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VOL. 109 | NO. 55 | Thursday, December 21, 1995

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THE BENEFITS OF A TANDEM 401 (k)/NON-QUALIFIED PLAN ARRANGEMENT THE BENEFITS OF A TANDEM 401 (k)/NON-QUALIFIED PLAN ARRANGEMENT By DOROTHY SANDERS WELLS Special to The Daily News Among the tax-qualified retirement plans hardest hit by recent tax law changes are the popular 401 (k) plans Ñ plans which allow employees to defer taxation on salary amounts which they elect to contribute to the plan, thereby reducing their current taxable income. While the overall limit on employeesÕ deferral contributions to 401 (k) plans is $9,500 for 1996, the contributions of Òhighly compensatedÓ employees (HCEs) Ñ generally, corporate officers and management, partners or self-employed persons Ñ are further limited to a certain percentage of the deferral contributions made by non-highly compensated employees (NHCEs). If deferral contributions by HCEs exceed the permitted levels, the employer must either make taxable distributions of the excess contributions to the affected HCEs, or it must make additional contributions on behalf of the NHCEs. Complicating matters further have been a reduction in the amount of compensation used to determine a participantÕs plan benefits or contributions in qualified plans to $150,000 and a cap on deferral contributions which, although normally adjusted for cost-of-living increases each year, was frozen at the 1994 limit of $9,240 for the 1995 year. Given that background, it is not difficult to understand why an employer that sponsors a 401 (k) plan would be looking for alternatives to increase the amount of contributions made on behalf of its HCE group. More and more employers are looking at non-qualified deferred compensation plans as a supplement to their tax-qualified retirement plans. What makes these non-qualified plans attractive? Unlike tax-qualified plans (including 401 (k) plans), non-qualified plans generally have fewer Internal Revenue Service reporting requirements, and participation in non-qualified plans can usually be limited to management and other highly compensated employees. If the plan is a true Òtop hatÓ plan which is limited to a select group of management or HCEs it will not be subject to the funding, vesting and trust requirements for qualified plans under the Employee Retirement Income Security Act (ERISA). But, there is a trade-off: generally, deferral contributions to a non-qualified plan remain part of the employerÕs general assets and are therefore subject to the claims of its general creditors, so amounts contributed to the non-qualified plan are not afforded the same protection as contributions to the 401 (k) plan. Despite the drawbacks, practitioners have struggled to come up with a way that non-qualified deferred compensation plans could work in conjunction with an employerÕs tax-qualified 401 (k) plan. After a series of hit-and-miss attempts by employers, the IRS has recently issued a private letter ruling which ÒblessesÓ an employerÕs proposed tandem 401 (k)/non-qualified plan arrangement. The ruling, PLR 9530038, describes a tandem arrangement which works this way: not later than Dec. 31 of the first year, the HCEs would make two separate, irrevocable salary deferral elections, one to the non-qualified plan and one to the 401 (k) plan, for the following calendar year (the second year). The salary deferral election by an HCE for the non-qualified plan would be for a specific dollar amount or percentage of compensation. An HCE's salary deferral election for the 401(k) plan would be limited to the lesser of: (1) the maximum contribution amount which could be deferred to the 401 (k) plan on behalf of the HCE based on the percentage of contributions made by the NHCE group and subject to the deferral dollar limit ($9,500 for 1996), or (2) the total salary deferrals elected by the HCE under the non-qualified plan for the year. The total amount of the HCEsÕ salary deferrals initially would be deposited to the non-qualified plan. Not later than Jan. 31 of the third year, the employer would complete appropriate testing for the 401(k) plan and determine the maximum amount which could be contributed by the HCEs; by March 15 of the third year, the employer would transfer that amount from the non-qualified plan to the 401 (k) plan. Any deferrals to the non-qualified plan which were in excess of the amounts which could be contributed to the 401 (k) plan would continue to be deferred under the non-qualified plan. No earnings from the non-qualified plan would be transferred to the 401 (k) plan. This type of arrangement could work extremely well in a company where contributions by the NHCE group are historically not high and where the employer typically returns contributions to HCEs. But, an employer that is plagued by low participation by its NHCE group may consider some other incentives to Òbeef upÓ participation by the NHCE group, including matching contributions (even as little as 25 percent of employeesÕ contributions) and limited participant direction of investments. Either one of these ÒperksÓ can go a long way toward increasing participation by the NHCE group, thereby increasing the amount of contributions which can be made by the HCEs. Even if a ÒtandemÓ 401 (k)/non-qualified plan arrangement is not exactly what the doctor ordered for a particular employer, practitioners and employers alike should still keep in mind the benefits of adopting a non-qualified plan to provide supplemental retirement income for HCEs whose contributions have been even further limited by recent tax law changes. Wells is an attorney with Waring Cox, PLC, and practices primarily in the areas of employee benefits and taxation. This article was adapted from ÒConsidering a Non-Qualified Plan as a Supplement to your 401 (k) Plan,Ó with permission from The Benefits Update, an update on employee benefit developments, copyright 1995 Waring Cox, PLC.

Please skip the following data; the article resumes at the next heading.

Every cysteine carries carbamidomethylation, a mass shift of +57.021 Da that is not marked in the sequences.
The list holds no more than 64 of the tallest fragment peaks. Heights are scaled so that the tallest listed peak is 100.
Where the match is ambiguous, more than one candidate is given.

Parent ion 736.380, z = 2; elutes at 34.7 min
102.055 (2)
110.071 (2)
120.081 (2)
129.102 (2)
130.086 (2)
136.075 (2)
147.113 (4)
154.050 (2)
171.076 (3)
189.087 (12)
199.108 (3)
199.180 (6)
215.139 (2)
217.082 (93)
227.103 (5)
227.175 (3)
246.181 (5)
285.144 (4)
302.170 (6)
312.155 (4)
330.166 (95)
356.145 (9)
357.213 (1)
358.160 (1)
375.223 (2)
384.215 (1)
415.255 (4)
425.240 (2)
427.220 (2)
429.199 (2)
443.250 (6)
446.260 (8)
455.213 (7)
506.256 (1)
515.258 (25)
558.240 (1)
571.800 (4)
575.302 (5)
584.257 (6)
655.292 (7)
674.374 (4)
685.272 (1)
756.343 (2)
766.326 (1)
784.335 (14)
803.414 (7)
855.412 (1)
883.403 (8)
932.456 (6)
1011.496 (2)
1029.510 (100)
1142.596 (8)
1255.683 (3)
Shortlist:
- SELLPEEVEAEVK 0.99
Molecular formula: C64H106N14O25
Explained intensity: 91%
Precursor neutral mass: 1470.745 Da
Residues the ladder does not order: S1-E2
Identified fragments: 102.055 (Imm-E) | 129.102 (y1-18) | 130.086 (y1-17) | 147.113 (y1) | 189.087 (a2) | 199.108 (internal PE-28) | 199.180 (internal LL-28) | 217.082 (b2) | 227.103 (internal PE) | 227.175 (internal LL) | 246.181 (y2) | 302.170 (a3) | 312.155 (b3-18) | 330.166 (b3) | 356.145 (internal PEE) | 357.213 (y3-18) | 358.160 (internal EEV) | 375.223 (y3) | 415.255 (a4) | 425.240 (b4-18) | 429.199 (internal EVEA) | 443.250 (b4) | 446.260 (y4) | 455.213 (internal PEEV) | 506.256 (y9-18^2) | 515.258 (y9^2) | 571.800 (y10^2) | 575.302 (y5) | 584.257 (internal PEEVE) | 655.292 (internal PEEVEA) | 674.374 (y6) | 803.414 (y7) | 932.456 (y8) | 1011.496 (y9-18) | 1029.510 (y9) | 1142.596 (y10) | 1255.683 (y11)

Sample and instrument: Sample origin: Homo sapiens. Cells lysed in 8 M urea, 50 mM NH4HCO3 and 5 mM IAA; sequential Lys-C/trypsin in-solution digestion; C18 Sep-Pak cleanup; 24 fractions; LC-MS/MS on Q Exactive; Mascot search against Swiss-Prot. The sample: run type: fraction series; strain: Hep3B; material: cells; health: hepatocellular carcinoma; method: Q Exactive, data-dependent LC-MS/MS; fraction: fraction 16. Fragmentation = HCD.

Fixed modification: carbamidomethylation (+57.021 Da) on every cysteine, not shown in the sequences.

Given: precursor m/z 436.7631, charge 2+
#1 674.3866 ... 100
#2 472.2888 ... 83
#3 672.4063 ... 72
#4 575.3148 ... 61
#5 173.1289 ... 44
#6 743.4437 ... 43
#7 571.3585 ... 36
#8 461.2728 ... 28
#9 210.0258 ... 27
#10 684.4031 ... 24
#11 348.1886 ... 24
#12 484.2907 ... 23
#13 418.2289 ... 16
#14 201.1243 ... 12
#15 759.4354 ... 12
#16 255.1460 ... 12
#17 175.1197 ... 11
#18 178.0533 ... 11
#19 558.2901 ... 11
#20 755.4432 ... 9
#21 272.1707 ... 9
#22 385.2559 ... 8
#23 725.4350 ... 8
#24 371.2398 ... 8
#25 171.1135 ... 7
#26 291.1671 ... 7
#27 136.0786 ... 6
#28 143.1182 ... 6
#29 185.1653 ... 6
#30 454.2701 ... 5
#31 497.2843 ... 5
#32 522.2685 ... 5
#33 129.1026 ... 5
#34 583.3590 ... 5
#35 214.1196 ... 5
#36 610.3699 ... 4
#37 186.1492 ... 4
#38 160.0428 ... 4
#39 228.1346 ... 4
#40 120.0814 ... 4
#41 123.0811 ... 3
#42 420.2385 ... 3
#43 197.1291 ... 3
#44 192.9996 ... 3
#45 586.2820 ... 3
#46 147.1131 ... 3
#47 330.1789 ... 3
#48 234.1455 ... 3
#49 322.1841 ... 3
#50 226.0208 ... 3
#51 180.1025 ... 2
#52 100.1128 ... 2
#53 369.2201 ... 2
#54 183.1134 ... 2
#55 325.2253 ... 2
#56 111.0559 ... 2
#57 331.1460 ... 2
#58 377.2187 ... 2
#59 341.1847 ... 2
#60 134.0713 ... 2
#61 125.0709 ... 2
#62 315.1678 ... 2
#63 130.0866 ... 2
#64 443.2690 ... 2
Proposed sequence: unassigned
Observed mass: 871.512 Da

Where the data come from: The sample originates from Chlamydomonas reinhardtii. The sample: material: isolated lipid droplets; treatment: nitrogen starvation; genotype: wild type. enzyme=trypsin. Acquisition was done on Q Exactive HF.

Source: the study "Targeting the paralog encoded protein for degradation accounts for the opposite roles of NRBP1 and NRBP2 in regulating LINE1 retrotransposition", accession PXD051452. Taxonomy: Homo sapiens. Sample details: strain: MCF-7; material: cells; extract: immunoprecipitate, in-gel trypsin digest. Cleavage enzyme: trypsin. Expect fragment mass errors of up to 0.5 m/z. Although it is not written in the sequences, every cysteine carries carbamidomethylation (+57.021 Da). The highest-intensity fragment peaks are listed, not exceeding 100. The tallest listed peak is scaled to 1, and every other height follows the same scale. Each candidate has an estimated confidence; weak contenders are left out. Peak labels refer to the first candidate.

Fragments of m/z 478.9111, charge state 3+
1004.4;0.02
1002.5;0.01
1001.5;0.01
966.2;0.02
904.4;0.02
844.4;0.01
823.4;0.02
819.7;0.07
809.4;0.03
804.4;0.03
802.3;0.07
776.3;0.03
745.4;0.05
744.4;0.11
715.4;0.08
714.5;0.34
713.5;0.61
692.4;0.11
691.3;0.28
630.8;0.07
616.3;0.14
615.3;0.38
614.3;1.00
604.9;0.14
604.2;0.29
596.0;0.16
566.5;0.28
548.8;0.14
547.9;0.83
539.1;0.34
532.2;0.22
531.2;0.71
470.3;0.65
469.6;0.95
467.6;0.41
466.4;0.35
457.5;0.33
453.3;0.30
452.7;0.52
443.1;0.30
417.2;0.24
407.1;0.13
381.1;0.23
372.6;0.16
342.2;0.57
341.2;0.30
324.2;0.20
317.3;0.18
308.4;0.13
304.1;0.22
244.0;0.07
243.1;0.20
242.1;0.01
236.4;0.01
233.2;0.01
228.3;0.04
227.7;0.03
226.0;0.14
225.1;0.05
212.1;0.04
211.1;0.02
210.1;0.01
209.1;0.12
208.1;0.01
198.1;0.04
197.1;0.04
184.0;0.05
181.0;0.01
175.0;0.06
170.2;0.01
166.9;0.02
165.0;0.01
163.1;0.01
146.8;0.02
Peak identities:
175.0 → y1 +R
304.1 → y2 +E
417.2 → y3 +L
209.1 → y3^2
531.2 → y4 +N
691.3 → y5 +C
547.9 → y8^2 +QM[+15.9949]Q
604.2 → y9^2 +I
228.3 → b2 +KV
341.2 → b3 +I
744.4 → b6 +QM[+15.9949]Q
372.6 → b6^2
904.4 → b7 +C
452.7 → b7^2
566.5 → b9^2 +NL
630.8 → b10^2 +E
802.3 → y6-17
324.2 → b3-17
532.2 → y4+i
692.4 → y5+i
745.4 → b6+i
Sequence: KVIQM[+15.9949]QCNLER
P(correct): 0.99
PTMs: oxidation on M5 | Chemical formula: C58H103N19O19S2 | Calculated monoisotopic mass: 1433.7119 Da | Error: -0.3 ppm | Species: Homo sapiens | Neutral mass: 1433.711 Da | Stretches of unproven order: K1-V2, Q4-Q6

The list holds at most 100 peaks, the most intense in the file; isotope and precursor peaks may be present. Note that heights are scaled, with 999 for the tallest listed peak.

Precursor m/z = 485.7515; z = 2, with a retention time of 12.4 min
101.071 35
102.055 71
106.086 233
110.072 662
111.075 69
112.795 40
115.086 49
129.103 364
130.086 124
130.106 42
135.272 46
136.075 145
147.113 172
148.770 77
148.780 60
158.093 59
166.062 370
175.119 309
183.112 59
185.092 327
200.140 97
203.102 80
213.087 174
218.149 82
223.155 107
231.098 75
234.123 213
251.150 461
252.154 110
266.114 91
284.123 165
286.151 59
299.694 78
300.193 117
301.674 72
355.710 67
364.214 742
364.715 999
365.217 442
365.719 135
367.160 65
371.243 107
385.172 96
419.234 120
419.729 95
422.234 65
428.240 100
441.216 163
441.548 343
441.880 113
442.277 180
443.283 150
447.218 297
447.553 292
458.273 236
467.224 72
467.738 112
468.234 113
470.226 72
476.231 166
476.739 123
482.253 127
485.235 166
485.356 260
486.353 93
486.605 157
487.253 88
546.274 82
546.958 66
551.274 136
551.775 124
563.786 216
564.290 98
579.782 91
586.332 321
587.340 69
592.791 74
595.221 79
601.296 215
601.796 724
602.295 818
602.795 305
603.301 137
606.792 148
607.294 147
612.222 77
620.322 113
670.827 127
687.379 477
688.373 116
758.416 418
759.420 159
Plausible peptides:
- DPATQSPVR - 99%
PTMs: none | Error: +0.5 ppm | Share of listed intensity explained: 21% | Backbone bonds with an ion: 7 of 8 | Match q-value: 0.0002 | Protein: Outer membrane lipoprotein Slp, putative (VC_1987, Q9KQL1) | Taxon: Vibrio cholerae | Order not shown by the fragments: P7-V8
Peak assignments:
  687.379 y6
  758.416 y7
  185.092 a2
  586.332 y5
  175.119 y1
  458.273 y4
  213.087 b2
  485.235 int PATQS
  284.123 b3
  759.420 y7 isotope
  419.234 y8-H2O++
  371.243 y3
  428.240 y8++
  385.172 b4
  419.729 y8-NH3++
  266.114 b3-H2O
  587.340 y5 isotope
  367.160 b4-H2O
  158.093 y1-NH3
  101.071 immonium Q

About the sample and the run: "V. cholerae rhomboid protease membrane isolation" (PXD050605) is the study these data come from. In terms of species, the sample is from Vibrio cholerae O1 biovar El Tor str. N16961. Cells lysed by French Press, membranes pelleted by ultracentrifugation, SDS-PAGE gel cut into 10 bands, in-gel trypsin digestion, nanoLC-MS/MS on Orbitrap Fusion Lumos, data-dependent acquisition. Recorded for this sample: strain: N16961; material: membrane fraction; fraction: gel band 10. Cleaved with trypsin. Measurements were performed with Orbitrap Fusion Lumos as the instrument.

PROPERTY SALES 32 176 2,507